Rooftop solar arrays are a small but fast growing sector of the US energy portfolio. (birgstockphoto.com)
Solar power makes up less than one percent of the US energy output but utility companies including Northeast Utilities, a provider of power in Massachusetts, want to scale back a key incentive for homeowners to install the panels. Bryan Miller of The Alliance for Clean Energy tells host Steve Curwood that utilities want to reduce or do away with net metering, by which home owners get credit on utility bills for the electricity their solar panels generate.
CURWOOD: From PRI and the Jennifer and Ted Stanley Studios in Boston, this is Living on Earth. I’m Steve Curwood. The electric grid provides power to everyone who’s connected, and homeowners with rooftop solar can also give some power back to the grid. So when the solar panels are generating more electricity than a grid-connected house can use at that moment, net metering kicks in. The billing meter spins backwards, and homeowners get credit for what they produce. Of course, when the sun isn’t shining or household electric demand is high, the meter spins forward to show what’s owed to the power company. So net metering is a key economic incentive for individuals to invest in solar, along with rebates and tax credits. But Bryan Miller of the Alliance for Solar Choice says utility companies don’t like net metering and are now fighting back.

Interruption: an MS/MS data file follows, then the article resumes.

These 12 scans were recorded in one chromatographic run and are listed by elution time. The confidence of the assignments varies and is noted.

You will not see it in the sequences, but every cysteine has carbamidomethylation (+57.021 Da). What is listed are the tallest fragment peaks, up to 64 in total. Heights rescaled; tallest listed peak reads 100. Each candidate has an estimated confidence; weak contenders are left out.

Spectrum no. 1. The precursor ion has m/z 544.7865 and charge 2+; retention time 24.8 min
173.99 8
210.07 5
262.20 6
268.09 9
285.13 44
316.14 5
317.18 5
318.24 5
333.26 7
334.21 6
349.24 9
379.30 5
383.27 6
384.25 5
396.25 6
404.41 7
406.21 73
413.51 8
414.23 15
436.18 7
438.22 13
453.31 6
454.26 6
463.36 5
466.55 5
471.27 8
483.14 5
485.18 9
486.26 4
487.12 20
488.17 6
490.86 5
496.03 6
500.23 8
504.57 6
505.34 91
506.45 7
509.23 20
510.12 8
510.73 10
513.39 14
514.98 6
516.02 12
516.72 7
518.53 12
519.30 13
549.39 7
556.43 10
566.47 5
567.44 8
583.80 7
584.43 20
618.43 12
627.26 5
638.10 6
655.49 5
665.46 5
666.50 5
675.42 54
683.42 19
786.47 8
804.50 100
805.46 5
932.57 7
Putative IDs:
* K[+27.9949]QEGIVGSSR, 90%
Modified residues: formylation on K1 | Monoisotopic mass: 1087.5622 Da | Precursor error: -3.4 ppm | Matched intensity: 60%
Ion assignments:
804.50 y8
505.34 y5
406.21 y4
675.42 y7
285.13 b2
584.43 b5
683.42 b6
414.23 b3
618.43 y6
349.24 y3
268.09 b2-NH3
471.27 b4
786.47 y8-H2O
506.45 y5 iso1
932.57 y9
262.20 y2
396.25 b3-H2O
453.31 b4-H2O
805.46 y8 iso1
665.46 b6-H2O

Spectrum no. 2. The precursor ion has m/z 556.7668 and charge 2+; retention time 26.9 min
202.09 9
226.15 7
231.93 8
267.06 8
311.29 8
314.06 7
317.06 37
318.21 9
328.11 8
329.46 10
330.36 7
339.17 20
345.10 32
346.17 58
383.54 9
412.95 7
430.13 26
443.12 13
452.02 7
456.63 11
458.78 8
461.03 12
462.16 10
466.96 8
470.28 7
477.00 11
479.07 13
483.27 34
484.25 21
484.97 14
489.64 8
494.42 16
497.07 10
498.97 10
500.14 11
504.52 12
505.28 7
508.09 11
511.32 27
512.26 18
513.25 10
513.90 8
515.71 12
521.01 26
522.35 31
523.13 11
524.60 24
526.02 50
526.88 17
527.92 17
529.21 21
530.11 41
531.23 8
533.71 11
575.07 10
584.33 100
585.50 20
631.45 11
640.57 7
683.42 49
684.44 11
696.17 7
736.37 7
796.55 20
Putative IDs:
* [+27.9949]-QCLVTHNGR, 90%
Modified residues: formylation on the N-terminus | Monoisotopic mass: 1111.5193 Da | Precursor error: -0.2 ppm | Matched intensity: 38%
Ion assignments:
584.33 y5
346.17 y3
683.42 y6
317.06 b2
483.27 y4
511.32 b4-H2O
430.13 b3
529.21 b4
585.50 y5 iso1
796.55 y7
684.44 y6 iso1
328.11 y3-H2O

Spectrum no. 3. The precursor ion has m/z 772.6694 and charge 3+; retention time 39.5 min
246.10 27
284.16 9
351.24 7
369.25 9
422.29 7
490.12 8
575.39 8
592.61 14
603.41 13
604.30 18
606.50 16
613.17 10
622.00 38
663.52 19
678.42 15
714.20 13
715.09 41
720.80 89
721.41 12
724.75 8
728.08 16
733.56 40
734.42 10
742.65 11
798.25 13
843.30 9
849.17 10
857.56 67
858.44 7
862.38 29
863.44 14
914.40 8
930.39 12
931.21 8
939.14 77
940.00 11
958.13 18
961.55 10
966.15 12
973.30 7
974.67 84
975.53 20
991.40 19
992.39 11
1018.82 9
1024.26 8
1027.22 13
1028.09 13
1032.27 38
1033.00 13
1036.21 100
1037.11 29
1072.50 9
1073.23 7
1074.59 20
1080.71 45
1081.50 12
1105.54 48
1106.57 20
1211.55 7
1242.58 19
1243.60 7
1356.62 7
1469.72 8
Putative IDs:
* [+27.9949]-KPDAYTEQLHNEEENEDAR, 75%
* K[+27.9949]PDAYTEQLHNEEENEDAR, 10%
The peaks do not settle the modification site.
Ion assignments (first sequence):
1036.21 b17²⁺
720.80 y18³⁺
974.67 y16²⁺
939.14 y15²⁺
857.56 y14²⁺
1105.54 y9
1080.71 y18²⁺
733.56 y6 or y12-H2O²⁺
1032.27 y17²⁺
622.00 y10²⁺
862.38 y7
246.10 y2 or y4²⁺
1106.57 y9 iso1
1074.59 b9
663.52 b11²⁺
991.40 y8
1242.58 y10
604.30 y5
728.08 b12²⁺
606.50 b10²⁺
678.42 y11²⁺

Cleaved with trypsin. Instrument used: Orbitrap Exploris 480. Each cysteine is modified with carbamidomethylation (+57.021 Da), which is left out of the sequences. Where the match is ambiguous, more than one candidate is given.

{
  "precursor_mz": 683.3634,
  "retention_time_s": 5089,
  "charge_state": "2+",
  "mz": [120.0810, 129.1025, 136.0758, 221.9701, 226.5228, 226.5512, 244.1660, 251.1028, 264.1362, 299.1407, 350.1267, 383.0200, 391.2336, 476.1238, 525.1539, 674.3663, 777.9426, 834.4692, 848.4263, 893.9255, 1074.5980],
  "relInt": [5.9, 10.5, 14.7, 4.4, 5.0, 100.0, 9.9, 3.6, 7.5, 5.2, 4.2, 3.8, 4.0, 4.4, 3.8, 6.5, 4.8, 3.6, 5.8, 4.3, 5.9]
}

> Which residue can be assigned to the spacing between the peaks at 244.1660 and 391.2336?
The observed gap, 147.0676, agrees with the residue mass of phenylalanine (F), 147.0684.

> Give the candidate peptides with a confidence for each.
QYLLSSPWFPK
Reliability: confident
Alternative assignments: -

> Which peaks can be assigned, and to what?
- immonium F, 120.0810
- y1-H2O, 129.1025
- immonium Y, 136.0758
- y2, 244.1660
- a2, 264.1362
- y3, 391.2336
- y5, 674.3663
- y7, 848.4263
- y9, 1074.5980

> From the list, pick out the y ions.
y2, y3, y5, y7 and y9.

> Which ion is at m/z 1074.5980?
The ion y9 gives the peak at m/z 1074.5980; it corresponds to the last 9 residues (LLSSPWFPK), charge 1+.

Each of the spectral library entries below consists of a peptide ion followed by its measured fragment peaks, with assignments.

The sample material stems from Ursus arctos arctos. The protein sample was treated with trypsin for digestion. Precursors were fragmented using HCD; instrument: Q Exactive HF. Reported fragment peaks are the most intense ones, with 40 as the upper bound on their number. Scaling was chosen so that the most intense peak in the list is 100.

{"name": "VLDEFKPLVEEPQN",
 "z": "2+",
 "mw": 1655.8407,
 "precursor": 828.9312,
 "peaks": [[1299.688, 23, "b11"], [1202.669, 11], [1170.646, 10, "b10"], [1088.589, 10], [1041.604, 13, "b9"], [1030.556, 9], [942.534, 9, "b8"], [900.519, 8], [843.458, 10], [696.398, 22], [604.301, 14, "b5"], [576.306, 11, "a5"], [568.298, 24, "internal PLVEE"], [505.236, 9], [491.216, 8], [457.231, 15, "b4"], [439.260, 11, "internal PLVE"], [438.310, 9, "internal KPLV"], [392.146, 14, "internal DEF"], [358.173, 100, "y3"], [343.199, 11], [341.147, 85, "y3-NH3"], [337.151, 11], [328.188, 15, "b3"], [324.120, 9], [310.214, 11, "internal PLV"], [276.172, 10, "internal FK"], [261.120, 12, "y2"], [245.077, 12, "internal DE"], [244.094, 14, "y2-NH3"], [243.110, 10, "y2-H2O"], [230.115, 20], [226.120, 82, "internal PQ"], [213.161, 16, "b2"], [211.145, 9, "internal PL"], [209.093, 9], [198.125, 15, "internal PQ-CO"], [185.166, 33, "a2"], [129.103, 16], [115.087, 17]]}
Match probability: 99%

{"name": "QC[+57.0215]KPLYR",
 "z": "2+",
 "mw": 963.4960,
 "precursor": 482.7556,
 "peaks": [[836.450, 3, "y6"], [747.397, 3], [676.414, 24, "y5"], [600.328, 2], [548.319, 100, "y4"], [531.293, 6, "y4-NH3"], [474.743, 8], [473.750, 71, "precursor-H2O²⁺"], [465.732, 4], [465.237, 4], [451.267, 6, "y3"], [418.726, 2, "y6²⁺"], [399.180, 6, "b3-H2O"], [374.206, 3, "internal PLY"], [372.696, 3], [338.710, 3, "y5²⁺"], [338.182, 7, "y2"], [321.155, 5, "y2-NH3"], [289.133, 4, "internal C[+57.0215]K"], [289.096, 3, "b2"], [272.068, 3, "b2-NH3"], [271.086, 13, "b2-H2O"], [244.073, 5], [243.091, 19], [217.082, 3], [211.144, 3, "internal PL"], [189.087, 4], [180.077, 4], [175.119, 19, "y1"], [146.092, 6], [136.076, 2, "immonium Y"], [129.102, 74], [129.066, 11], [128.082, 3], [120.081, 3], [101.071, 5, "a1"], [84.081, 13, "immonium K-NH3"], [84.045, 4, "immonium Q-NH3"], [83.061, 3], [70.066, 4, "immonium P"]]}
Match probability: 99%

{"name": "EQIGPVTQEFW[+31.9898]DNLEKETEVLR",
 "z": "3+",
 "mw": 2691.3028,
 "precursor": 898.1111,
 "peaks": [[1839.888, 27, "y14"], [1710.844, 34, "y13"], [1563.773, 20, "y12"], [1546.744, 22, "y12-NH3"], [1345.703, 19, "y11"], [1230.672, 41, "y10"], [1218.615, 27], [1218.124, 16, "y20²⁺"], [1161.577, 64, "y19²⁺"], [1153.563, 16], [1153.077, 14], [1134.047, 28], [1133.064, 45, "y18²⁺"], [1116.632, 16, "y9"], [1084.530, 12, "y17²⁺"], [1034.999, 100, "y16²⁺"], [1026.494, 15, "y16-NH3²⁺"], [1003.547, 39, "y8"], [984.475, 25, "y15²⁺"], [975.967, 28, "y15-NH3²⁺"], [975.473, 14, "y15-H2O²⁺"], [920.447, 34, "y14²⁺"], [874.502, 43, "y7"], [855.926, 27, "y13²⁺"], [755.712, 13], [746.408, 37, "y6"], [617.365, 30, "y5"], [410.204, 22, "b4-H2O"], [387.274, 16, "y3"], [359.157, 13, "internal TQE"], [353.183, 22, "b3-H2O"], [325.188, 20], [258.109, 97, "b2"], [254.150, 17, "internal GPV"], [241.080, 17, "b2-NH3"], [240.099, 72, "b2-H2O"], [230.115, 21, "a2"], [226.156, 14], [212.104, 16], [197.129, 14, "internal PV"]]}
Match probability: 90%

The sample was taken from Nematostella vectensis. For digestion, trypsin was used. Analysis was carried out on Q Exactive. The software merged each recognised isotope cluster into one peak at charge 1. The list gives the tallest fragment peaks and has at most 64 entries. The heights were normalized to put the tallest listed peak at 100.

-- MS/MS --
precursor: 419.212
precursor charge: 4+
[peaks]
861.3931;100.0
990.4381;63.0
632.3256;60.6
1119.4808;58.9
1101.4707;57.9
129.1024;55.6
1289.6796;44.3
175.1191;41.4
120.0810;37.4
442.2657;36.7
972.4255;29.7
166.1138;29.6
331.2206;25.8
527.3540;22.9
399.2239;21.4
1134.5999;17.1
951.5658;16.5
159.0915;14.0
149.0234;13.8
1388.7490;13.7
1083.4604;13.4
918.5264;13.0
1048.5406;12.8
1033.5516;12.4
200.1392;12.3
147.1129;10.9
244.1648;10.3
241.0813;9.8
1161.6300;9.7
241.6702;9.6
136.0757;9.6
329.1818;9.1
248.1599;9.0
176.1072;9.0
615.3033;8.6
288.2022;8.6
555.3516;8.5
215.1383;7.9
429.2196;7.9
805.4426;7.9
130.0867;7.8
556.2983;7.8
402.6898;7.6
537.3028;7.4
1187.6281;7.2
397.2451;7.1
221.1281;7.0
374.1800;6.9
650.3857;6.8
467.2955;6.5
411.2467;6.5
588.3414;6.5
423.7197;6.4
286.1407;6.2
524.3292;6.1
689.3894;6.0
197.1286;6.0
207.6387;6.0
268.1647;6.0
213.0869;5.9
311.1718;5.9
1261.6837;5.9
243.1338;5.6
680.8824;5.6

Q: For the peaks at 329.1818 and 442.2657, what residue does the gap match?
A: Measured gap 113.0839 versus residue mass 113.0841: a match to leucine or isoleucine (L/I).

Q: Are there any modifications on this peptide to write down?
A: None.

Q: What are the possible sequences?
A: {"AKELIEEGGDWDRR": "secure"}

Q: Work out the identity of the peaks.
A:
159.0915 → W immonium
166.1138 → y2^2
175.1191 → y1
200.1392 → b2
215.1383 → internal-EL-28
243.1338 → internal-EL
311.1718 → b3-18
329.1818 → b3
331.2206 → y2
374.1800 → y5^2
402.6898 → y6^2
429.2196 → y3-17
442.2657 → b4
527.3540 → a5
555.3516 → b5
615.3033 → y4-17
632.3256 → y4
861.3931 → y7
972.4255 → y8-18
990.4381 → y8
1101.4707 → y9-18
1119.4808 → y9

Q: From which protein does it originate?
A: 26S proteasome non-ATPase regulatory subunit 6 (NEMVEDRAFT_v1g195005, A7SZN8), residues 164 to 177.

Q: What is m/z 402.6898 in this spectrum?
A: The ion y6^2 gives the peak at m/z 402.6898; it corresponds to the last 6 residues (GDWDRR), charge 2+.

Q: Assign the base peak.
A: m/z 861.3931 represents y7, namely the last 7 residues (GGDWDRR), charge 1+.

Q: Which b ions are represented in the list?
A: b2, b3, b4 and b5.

MILLER: Net Metering is the core policy for rooftop solar in the entire country. It is the most important policy. It ensures that people are properly credited for the power that their solar systems produce.
CURWOOD: So what are the reactions that you see when it comes to net metering?
MILLER: The utility companies don’t like solar, period. And net metering is their preferred way lately of trying to stop solar. There’s no better example of this than the piece of legislation that just died in Washington State, where utilities literally tried to write a law that said they were the only ones legally able to provide solar in the state. So that’s just a very clear example of what the fight’s about. It's about utilities trying to stop competition and rooftop solar is the first form of true competition that they have ever faced.
CURWOOD: Now, the utilities would say, look, if we are providing wires to these devices, we ought to make some money on it...they’re costing us money. What do you say to those arguments?